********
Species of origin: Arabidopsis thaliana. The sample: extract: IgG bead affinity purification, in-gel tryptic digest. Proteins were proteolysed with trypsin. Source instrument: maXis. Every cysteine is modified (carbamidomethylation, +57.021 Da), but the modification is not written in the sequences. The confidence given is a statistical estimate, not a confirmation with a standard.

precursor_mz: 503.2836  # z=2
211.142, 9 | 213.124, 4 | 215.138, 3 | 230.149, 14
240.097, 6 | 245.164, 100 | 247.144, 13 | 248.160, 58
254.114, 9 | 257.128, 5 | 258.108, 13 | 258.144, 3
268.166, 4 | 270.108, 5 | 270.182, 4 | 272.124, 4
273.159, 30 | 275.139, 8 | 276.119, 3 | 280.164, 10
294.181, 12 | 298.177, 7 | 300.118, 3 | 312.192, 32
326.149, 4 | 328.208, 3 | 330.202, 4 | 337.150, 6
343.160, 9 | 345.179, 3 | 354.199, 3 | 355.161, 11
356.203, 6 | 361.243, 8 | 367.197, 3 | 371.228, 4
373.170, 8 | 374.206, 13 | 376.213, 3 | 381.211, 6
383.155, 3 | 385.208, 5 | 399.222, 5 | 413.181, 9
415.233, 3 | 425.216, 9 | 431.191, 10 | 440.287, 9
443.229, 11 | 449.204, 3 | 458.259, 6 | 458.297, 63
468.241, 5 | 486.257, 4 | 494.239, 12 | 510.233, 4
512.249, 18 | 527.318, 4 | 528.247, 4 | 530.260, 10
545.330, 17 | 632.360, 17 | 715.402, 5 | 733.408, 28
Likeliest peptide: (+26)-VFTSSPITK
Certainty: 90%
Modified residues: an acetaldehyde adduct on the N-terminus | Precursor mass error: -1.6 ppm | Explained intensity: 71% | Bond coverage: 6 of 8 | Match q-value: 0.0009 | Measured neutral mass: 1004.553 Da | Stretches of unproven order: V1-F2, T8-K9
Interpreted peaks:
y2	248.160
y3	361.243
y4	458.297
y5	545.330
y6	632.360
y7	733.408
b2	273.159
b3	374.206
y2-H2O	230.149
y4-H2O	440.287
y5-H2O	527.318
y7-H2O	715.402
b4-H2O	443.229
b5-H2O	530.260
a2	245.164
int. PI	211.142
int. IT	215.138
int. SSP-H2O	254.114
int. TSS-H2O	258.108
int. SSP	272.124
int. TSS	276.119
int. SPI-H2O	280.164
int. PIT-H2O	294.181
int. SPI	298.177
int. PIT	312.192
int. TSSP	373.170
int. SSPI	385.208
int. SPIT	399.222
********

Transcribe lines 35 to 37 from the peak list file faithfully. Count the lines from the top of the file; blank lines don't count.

b4-H2O	443.229
b5-H2O	530.260
a2	245.164